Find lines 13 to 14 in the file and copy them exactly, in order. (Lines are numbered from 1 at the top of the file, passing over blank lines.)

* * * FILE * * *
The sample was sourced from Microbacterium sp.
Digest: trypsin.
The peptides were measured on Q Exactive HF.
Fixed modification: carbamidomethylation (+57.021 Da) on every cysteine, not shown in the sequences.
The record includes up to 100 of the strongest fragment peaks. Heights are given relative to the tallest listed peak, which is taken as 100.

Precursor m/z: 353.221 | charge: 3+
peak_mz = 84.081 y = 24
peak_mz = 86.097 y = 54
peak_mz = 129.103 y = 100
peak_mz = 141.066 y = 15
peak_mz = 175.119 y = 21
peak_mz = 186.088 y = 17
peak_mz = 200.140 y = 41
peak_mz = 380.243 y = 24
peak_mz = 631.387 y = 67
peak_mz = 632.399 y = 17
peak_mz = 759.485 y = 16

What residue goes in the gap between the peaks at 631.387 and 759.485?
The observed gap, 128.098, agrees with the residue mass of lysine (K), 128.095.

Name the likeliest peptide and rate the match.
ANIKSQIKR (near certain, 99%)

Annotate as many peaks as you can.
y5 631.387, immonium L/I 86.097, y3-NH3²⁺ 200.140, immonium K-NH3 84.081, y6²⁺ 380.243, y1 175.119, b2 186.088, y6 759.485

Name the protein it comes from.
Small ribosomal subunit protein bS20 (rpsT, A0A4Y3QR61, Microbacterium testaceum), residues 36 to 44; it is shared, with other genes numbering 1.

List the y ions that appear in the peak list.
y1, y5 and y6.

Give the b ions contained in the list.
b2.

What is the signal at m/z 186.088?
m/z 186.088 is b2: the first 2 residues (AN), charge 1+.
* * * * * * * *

peak_mz = 200.140 y = 41
peak_mz = 380.243 y = 24